“Shenandoah National Park is for me often a space of reflective suffering, as I’m usually up there grinding out a massive training day, but I’m always glad I made the trip. Part of the charm of its mysterious landscape is that it’s always different. Some days, I climb up through the fog to sapphire blue skies and peaks emerging like green islands in a white sea. Other days, it’s autumn’s splendour, with crimson and gold leaves flying. On winter days, the trees are somber and the ripples of the mountains show their true shape with a light dusting of snow. It’s no wonder singer-songwriter John Denver wrote about Shenandoah’s legendary ‘country roads’ in 1971 in his most popular song, Take Me Home, Country Roads.”

Jeremiah Bishop is a professional bike racer in cross-country, short-track and marathon-distance endurance events. A 14-time member of the US national cycling team, he’s represented the country at world championships and the Pan-American Games, where he won gold in 2003. He’s also a member of the Topeak-Ergon Racing Team, which takes on endurance races around the world. jeremiahbishop.com

 

Grand Canyon, Arizona

“Within this park is an ultrarunner’s rite of passage. The Rim-to-Rim-to-Rim is a 77km trek that exposes runners to incredible changes in elevation (6,100m), temperature (up to 47oC) and exposure. My first night inside the National Park, on the eve of my 28th birthday, I stared into the depths and realised our goal of double-crossing the canyon was an intimidating endeavour. We faced intense heat, blew out our quads on the descents, and ran a reverse mountain, climbing to the safety of the Bright Angel Lodge as our finish. Marking my birthday with 28 candles and hundreds of dramatic photos remains a highlight in my career. I’ve run the R2R2R at least four times since that initial visit. I’ve set a Fastest Known Time, as well as hauled out a struggling friend. Each experience puts me in my place, shows me what I’m capable of and, most importantly, increases my respect for what great, wide open spaces offer our personal growth.”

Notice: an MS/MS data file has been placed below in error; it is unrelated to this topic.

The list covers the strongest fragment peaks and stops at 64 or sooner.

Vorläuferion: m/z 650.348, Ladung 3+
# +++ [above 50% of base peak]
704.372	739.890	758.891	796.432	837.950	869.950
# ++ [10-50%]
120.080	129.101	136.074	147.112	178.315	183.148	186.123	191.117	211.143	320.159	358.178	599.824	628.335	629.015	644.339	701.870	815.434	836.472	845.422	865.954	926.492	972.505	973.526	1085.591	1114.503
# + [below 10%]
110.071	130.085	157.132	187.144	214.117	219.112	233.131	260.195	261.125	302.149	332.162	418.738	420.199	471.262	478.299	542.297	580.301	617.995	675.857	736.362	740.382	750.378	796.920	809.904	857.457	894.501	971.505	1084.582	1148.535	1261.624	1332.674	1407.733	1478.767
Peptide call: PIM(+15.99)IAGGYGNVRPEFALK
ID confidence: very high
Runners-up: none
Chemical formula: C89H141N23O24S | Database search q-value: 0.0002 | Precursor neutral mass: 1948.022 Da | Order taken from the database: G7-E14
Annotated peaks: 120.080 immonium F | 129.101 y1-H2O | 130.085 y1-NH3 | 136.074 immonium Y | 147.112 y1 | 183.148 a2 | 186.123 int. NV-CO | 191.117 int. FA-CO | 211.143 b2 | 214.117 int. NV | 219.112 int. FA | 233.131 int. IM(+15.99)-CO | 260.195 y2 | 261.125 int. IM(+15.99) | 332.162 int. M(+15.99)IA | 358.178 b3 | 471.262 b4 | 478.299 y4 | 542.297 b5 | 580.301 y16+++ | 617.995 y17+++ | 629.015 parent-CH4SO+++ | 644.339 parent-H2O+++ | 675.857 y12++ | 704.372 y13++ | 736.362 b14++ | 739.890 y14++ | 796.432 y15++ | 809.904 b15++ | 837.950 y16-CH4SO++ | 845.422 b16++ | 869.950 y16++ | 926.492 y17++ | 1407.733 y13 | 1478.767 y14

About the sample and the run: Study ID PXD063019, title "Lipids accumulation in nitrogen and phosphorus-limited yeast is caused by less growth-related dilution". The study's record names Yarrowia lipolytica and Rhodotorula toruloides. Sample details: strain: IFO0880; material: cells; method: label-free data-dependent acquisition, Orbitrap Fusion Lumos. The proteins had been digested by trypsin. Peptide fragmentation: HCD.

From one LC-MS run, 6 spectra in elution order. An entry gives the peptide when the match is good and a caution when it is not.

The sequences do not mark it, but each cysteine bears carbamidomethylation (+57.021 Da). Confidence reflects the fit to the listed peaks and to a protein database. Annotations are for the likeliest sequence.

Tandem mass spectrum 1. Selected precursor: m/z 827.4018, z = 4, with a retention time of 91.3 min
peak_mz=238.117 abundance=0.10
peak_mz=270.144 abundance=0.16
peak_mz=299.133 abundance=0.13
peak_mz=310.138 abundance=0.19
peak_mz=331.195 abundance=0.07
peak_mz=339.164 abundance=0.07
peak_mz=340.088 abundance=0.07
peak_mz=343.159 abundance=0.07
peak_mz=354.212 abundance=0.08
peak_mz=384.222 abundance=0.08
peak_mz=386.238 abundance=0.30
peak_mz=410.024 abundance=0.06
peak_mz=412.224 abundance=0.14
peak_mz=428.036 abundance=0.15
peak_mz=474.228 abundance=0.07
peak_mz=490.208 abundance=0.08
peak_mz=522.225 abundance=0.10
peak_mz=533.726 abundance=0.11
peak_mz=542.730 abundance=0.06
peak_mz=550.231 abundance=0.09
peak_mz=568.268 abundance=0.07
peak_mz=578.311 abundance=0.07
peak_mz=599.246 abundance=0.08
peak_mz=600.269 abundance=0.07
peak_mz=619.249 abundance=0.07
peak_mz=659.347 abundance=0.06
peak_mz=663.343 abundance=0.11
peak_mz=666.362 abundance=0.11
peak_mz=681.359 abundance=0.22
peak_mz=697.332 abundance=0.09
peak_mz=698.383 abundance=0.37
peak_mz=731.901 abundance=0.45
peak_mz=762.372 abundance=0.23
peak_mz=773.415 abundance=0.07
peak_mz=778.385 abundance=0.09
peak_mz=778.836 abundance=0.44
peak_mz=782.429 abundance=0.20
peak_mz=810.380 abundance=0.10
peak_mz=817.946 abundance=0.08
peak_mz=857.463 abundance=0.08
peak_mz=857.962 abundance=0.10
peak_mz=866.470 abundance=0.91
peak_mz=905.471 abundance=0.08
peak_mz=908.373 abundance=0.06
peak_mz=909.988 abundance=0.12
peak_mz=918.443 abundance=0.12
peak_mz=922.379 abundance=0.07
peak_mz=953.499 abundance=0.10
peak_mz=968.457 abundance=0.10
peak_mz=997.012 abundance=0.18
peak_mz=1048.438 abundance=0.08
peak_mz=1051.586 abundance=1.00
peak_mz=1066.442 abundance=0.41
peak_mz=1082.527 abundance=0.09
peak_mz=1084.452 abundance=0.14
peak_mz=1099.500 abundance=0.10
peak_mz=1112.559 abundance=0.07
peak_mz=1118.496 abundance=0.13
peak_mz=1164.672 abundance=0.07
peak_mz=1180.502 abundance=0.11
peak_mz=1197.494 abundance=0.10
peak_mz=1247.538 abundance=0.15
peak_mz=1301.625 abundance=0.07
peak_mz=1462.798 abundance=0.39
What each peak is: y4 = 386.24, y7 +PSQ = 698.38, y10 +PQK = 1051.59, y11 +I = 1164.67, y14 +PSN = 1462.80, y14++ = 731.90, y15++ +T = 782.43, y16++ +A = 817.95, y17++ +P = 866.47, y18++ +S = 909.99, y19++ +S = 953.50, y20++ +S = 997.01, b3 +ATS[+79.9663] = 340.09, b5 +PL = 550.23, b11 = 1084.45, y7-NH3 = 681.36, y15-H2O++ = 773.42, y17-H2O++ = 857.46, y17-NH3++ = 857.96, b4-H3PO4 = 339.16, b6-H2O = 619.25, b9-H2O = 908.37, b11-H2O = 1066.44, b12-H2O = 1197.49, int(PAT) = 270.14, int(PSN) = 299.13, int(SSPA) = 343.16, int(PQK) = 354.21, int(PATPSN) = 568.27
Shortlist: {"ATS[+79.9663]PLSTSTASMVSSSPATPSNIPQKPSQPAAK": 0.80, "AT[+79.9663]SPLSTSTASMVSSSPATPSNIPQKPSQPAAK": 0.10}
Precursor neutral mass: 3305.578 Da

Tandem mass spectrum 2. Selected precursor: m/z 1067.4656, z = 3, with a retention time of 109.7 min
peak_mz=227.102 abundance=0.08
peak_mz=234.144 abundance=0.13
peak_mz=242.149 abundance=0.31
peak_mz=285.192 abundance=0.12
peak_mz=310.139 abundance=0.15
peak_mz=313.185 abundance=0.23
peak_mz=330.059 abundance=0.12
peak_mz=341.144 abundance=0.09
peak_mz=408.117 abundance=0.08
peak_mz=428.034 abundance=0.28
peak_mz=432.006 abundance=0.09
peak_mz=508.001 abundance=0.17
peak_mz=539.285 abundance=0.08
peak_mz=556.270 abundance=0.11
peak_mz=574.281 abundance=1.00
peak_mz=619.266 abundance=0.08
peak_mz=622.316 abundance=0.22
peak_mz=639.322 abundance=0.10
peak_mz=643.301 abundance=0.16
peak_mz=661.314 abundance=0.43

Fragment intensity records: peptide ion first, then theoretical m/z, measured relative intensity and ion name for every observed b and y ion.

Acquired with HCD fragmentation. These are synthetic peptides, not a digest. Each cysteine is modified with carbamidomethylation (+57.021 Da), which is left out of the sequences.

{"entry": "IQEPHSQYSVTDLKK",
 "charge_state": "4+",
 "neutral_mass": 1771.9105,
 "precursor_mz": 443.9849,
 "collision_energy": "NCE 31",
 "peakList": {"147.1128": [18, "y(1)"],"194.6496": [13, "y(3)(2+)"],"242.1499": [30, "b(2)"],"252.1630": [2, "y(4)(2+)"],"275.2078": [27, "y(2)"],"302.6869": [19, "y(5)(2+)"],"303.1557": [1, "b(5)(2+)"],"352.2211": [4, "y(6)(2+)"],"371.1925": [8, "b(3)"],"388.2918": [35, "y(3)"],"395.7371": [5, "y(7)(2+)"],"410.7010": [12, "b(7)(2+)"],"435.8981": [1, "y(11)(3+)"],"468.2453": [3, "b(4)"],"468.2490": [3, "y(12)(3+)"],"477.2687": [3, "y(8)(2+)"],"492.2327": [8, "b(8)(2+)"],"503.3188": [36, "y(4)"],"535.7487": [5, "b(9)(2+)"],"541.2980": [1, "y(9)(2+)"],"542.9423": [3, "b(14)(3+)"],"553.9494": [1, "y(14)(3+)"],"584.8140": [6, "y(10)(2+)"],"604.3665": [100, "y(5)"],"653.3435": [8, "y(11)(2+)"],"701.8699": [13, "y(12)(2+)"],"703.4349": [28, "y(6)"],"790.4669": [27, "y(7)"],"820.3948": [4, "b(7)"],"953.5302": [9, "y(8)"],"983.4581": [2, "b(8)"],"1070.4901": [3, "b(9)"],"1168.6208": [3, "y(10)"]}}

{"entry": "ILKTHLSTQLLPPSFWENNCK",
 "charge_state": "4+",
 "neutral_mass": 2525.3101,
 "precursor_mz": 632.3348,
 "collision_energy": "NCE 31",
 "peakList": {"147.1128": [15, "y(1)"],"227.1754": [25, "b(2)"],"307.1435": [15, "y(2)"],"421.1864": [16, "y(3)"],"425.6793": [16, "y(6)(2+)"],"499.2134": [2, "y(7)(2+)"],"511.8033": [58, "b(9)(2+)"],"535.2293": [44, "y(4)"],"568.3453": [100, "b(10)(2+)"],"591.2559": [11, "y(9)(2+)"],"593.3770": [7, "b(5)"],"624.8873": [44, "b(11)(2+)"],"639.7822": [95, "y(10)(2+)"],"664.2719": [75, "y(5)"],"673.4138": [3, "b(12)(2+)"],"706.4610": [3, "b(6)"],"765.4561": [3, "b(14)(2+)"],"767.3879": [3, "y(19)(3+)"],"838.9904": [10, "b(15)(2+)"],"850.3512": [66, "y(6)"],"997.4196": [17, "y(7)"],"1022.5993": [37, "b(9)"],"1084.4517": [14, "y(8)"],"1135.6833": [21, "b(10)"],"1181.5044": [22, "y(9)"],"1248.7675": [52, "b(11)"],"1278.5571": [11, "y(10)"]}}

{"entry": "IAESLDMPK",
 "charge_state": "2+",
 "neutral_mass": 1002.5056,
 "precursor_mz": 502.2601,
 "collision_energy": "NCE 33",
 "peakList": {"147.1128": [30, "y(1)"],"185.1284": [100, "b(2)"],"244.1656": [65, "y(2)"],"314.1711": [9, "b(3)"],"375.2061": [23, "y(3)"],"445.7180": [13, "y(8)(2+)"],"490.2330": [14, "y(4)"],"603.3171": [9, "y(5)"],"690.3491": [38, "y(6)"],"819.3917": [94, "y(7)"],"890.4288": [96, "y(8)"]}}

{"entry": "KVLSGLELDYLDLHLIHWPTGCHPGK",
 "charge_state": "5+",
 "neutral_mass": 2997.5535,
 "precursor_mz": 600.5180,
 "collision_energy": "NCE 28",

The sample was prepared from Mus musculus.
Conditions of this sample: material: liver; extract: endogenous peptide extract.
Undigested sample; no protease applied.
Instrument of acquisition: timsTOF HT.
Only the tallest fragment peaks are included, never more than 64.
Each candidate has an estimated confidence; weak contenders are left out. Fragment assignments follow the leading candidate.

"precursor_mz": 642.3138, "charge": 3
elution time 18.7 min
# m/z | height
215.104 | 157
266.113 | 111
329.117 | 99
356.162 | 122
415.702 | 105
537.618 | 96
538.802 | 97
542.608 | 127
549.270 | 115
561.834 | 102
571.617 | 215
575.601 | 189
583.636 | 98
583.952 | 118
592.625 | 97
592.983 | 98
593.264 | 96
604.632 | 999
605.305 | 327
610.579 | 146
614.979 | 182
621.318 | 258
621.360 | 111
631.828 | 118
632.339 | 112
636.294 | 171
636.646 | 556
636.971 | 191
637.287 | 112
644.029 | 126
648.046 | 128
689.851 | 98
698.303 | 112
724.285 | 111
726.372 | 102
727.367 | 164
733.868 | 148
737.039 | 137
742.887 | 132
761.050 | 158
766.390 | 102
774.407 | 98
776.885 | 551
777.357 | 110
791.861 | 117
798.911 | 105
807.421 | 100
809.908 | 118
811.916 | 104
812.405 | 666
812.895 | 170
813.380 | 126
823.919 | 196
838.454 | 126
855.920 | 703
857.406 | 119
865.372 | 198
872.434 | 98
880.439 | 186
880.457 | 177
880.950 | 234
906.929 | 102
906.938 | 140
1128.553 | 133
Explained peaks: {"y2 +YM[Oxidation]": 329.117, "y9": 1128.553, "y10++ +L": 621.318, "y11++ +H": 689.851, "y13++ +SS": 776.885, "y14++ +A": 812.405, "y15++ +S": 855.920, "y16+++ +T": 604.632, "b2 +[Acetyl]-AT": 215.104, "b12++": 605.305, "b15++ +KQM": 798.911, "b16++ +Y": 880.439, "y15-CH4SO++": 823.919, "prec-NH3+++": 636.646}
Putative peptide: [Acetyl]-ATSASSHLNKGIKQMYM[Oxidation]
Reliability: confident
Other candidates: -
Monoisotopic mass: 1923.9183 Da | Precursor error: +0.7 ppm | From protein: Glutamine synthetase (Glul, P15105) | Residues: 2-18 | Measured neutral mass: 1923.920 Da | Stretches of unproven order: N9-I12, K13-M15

Krissy Moehl is an Amerian ultramarathon runner, coach, author, public speaker and race director. In her 16-year career, she’s run more than 100 races, winning at least half, including the 165km Ultra Trail du Mont Blanc, and the 160km Ultra Trail Mont Fuji and Hardrock 100. krissymoehl.com

 

Capitol Reef, Utah